Renal cell carcinoma (advanced): First-line treatment of advanced renal cell carcinoma (in combination with axitinib)

Endometrial carcinoma (advanced): Treatment of advanced endometrial carcinoma (in combination with lenvatinib) that is not microsatellite instability-high (MSI-H) or mismatch repair deficient (dMMR) in patients who have disease progression following prior systemic therapy and are not candidates for curative surgery or radiation.

Cutaneous squamous cell carcinoma (recurrent or metastatic): IV: 200 mg once every 3 weeks or 400 mg once every 6 weeks until disease progression, unacceptable toxicity, or (in patients without disease progression) for up to 24 months. FDA 6/24/2020

Tumor mutational burden-high cancer (unresectable or metastatic): IV: 200 mg once every 3 weeks or 400 mg once every 6 weeks; continue until disease progression, unacceptable toxicity, or (in patients without disease progression) for up to 24 months. FDA 6/18/2020

Breast Cancer, Triple Negative, (unresectable or metastatic)

On Nov. 13, 2020, the U.S. Food and Drug Administration (FDA) approved the immunotherapy Keytruda (chemical name: pembrolizumab) in combination with chemotherapy to treat unresectable locally advanced or metastatic triple-negative, PD-L1-positive breast cancer.

Pembrolizumab (Keytruda) is recommended by the NCCN Drugs and Biologics Compendium® for off-label use for the following indication:

Chondrosarcoma – as a single agent for unresectable or metastatic, deficient mismatch repair/microsatellite instability-high (dMMR/MSI-H), and tumor mutational burden-high (TMB-H) conventional chondrosarcoma, dedifferentiated chondrosarcoma, and mesenchymal chondrosarcoma that have progressed following prior treatment in patients who have no satisfactory alternative treatment options
Chordoma – as a single agent for unresectable or metastatic, tumor mutational burden-high (TMB-H) disease that has progressed following prior treatment in patients who have no satisfactory alternative treatment options
Classic Hodgkin lymphoma – as single agent, palliative therapy for disease that has relapsed or progressed after autologous hematopoietic stem cell transplant with or without brentuximab vedotin, for relapsed/refractory disease and transplant ineligible based on comorbidity or failure of second-line chemotherapy, or post-allogeneic transplant in individuals older than age 60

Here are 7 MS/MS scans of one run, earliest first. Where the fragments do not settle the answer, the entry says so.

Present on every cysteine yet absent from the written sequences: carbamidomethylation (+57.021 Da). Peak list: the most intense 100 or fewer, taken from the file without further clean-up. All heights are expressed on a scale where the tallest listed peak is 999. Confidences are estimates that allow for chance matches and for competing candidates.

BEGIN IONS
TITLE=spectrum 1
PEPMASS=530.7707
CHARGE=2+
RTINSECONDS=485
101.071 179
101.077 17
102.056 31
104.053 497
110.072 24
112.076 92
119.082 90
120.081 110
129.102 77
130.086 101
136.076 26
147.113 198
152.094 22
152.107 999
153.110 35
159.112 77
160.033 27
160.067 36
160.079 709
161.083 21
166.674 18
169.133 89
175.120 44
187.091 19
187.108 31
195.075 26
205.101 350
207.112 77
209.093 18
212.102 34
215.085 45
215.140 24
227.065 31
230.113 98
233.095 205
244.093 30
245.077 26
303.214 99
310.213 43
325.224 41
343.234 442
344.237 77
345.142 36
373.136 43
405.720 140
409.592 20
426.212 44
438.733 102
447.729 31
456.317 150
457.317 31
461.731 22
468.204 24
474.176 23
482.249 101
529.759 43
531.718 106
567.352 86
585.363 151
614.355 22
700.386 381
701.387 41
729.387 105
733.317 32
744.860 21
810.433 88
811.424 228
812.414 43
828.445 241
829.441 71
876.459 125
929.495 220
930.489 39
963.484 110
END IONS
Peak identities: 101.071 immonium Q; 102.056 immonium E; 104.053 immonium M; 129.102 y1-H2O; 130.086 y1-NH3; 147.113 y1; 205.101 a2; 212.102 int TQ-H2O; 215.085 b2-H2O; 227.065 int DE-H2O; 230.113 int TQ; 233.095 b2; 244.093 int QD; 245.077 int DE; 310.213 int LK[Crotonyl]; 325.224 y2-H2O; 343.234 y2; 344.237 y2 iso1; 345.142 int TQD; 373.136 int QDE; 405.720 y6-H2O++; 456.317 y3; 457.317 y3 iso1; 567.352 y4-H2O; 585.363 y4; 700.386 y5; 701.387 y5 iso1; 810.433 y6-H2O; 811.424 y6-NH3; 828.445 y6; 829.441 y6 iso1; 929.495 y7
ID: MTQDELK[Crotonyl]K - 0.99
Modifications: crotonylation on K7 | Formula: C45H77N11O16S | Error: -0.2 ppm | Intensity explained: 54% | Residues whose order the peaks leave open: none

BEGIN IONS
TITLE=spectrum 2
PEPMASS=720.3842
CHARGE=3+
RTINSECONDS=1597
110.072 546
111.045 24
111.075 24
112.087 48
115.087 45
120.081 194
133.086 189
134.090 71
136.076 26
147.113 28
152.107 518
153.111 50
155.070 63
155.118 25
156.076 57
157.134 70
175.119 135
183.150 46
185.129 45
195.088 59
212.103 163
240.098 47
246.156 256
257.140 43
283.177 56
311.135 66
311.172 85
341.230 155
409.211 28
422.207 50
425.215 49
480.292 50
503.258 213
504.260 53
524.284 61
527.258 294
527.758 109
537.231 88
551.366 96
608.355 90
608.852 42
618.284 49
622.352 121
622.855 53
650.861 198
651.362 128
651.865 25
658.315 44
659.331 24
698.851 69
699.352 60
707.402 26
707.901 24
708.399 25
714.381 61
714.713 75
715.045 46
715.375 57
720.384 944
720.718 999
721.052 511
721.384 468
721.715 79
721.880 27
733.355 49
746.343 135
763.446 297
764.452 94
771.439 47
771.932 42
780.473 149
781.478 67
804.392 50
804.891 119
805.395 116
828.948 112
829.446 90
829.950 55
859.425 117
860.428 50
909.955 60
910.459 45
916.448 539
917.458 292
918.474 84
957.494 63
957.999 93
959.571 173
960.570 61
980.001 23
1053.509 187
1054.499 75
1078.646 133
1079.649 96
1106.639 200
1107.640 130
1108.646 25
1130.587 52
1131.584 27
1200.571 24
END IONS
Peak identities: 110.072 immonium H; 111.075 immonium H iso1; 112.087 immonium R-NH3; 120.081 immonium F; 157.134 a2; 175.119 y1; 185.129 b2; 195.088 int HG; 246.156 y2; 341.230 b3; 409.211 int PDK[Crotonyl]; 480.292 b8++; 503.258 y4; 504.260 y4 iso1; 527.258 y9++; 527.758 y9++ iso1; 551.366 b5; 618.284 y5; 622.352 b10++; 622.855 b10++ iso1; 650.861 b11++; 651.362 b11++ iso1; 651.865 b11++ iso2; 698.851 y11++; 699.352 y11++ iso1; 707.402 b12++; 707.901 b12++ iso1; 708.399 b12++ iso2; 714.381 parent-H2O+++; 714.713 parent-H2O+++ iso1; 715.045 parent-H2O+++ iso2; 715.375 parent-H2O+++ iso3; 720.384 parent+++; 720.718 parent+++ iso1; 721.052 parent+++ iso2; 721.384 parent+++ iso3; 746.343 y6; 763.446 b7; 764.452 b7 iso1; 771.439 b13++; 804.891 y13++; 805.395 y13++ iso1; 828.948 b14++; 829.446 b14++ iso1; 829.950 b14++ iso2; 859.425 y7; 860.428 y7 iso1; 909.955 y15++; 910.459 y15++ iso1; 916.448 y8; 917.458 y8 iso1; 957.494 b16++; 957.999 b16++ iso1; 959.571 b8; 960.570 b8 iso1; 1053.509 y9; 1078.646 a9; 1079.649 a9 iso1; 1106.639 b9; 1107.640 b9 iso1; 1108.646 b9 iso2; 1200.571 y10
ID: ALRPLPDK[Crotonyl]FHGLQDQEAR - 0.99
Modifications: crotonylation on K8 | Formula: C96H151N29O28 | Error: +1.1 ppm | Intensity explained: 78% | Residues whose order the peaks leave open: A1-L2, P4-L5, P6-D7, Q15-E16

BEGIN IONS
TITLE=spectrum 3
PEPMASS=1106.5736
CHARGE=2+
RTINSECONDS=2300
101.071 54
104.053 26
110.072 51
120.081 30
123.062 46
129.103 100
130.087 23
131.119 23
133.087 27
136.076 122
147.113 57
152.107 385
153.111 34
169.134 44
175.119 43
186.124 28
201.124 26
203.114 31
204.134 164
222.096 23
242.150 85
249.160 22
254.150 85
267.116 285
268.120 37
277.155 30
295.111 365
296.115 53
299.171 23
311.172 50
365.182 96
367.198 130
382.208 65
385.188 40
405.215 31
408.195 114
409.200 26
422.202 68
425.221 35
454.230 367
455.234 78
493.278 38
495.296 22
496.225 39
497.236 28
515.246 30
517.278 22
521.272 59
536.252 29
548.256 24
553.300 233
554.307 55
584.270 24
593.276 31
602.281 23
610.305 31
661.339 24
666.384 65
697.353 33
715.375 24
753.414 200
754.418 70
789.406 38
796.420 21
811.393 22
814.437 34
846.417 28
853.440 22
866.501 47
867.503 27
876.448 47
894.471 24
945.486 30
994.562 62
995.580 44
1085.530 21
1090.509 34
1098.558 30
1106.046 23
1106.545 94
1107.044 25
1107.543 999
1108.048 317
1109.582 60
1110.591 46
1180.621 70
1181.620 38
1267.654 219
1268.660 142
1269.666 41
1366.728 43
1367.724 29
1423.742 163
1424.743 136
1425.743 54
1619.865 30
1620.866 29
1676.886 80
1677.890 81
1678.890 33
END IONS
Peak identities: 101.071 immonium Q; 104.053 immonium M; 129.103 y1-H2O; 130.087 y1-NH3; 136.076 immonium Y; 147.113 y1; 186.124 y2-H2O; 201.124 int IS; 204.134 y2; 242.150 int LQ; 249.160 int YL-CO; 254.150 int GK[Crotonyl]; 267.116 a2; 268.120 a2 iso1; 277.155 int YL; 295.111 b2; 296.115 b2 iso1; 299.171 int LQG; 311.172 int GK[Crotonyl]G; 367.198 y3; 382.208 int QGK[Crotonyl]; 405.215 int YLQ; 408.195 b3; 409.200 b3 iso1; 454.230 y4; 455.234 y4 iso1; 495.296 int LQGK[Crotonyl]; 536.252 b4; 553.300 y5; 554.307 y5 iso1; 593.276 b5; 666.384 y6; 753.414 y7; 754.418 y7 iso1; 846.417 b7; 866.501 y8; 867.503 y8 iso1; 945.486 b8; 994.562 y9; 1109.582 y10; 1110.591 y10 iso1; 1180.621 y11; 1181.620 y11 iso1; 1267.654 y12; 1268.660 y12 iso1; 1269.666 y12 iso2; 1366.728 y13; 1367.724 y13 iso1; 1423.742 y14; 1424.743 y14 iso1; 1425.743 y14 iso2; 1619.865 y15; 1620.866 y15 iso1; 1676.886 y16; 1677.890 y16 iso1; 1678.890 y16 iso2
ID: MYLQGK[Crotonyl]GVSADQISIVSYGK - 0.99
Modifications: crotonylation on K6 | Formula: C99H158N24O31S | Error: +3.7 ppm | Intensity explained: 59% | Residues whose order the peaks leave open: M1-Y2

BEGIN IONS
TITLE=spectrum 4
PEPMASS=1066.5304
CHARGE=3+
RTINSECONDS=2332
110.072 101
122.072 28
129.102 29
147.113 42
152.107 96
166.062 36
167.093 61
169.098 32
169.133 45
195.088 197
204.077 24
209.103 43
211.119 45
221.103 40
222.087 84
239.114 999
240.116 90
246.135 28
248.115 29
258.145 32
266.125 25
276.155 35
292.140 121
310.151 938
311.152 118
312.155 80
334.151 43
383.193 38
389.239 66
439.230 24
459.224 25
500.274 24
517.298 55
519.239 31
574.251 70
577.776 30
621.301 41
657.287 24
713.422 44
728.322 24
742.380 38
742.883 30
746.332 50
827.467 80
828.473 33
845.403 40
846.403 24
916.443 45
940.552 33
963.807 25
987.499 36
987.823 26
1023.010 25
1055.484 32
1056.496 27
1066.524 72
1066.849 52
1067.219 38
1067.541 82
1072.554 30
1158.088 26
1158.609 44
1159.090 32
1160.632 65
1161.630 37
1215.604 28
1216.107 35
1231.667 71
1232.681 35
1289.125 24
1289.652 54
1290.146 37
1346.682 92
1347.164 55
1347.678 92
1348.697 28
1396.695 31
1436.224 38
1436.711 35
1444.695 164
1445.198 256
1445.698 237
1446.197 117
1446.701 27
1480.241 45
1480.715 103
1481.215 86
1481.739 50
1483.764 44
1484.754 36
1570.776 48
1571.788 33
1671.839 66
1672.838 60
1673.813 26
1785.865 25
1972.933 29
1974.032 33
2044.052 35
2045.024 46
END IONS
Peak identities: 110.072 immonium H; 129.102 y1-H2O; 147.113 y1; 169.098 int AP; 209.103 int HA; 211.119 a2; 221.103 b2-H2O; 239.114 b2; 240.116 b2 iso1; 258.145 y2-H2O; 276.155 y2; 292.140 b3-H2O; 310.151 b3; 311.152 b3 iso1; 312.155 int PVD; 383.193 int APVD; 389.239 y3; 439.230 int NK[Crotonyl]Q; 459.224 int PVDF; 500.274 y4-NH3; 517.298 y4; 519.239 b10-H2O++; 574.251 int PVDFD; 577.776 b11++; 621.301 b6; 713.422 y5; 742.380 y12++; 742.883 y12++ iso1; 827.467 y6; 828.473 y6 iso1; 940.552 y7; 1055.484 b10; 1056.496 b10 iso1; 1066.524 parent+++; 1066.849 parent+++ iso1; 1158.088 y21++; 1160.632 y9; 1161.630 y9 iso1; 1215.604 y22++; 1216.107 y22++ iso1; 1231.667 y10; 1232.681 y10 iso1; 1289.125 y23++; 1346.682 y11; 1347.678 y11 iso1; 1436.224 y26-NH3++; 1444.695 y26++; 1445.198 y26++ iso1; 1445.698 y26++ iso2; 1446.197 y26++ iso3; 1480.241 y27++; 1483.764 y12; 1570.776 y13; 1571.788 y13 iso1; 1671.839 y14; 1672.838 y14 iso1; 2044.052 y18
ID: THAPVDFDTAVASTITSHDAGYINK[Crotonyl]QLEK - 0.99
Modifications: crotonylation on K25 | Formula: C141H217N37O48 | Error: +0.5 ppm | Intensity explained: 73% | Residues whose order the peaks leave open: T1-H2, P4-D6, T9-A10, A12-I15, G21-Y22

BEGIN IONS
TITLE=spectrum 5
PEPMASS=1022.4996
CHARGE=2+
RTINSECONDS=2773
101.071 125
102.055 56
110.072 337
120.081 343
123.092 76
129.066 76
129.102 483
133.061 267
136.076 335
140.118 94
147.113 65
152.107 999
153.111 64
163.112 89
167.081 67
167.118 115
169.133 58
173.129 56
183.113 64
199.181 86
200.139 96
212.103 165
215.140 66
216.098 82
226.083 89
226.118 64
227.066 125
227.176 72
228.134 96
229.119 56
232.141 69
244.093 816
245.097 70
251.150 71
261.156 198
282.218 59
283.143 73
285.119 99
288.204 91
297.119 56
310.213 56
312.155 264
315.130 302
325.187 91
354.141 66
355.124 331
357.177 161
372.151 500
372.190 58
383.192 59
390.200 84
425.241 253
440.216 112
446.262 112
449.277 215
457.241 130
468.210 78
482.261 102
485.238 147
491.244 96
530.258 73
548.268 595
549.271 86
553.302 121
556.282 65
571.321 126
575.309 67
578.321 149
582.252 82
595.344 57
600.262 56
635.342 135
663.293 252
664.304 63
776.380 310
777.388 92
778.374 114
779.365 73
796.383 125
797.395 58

CNS – Brain metastases (limited) – as a single agent for limited brain metastases in patients with melanoma or PD-L1-positive non-small cell lung cancer as initial treatment in select patients, as treatment for recurrent brain metastases, or as treatment of relapsed disease with either stable systemic disease or reasonable systemic treatment options
CNS – Brain metastases (extensive) – as a single agent for extensive brain metastases in patients with melanoma or PD-L1-positive non-small cell lung cancer as primary treatment in select patients or as treatment for recurrent disease with stable systemic disease or reasonable systemic treatment options
High-grade undifferentiated pleomorphic sarcoma of the bone – as a single agent for unresectable or metastatic deficient mismatch repair/microsatellite instability-high (dMMR/MSI-H) tumors that have progressed following prior treatment in patients who have no satisfactory alternative treatment options
Mesenchymal chondrosarcoma – as a single agent for unresectable or metastatic deficient mismatch repair/microsatellite instability-high (dMMR/MSI-H) tumors that have progressed following prior treatment in patients who have no satisfactory alternative treatment options
Pancreatic cancer – single agent, first-line therapy for deficient mismatch repair/microsatellite instability-high (dMMR/MSI-H) metastatic disease in patients with poor performance status
Pancreatic cancer – as a single agent, subsequent-line therapy for microsatellite instability-high or mismatch repair deficient tumors) for locally advanced or metastatic disease for patients with disease progression
Pancreatic cancer – as a single agent for microsatellite instability-high or mismatch repair deficient tumors for local recurrence in the pancreatic operative bed after resection, metastatic disease with or without local recurrence if 6 or more months from completion of primary therapy, or metastatic disease with or without local recurrence if less than 6 months from completion of primary therapy
Penile cancer (squamous cell) – as a single agent for deficient mismatch repair/microsatellite instability-high (dMMR/MSI-H), metastatic or unresectable tumors that have progressed following prior treatment in patients with no satisfactory alternative treatment options
Poorly differentiated/large or small cell neuroendocrine and adrenal tumors – as a single agent for deficient mismatch repair/microsatellite instability-high (dMMR/MSI-H) tumors when disease progressed following prior treatment and when there is no satisfactory alternative treatment options
Poorly differentiated/large or small cell neuroendocrine and adrenal tumors – as a single agent in children for mutational burden-high (≥ 10 mutations/megabase), metastatic or unresectable tumors that have progressed following prior treatment in patients with no satisfactory alternative treatment options
Renal cell cancer (clear cell histology) – as first-line therapy in combination with axitinib for advance disease
Renal cell cancer (clear cell histology) – as subsequent therapy in combination with axitinib for relapse or stage IV disease
Uterine Sarcoma – as single agent, second-line therapy for tumor mutational burden-high (TMB-H) [≥ 10 mutations/megabase (mut/Mb)] in patients with high-grade endometrial stroma sarcoma, undifferentiated uterine sarcoma, and uterine leiomyosarcoma in patients whose disease progressed following prior treatment and in whom no satisfactory alternative treatment options exist

Keytruda is considered investigational in patients with all other indications.